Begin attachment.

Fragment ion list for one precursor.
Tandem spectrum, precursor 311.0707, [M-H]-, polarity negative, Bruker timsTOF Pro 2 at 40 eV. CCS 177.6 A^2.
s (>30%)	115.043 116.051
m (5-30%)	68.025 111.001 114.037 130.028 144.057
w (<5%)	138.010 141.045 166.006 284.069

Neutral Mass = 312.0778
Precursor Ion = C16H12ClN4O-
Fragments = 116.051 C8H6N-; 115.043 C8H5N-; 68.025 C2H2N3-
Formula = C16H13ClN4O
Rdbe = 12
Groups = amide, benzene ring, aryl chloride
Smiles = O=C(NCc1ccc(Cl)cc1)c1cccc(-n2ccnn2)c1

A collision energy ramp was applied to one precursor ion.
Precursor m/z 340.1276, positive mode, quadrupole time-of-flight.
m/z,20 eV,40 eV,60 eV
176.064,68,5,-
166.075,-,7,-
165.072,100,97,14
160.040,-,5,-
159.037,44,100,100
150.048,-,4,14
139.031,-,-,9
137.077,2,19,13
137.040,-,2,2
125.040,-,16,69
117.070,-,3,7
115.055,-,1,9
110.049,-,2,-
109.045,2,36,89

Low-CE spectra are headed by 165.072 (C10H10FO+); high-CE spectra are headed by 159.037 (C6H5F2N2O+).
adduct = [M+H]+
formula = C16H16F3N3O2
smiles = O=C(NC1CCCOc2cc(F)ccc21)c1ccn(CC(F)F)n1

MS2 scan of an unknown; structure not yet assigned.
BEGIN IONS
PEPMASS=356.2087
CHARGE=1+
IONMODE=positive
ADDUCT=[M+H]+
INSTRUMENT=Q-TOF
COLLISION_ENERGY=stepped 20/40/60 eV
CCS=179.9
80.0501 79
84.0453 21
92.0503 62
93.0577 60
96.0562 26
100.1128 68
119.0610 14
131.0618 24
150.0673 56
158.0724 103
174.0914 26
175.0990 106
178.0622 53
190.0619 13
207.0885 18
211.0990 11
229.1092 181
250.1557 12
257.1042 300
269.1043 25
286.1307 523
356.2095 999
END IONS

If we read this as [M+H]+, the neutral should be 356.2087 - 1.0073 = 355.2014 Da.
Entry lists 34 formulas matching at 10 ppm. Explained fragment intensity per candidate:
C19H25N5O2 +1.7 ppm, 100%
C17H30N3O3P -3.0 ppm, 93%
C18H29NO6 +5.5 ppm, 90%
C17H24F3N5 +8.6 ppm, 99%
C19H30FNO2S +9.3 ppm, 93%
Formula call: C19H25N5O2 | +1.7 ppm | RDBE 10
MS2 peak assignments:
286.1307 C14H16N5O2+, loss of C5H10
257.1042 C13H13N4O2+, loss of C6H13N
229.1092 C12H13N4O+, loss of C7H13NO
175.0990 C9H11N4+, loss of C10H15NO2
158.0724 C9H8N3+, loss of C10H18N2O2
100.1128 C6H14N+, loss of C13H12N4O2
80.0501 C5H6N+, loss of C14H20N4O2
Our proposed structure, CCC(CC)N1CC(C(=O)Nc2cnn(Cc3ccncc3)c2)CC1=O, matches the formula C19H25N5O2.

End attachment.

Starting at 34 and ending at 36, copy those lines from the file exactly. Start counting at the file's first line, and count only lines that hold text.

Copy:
MS2 scan of an unknown; structure not yet assigned.
BEGIN IONS
PEPMASS=356.2087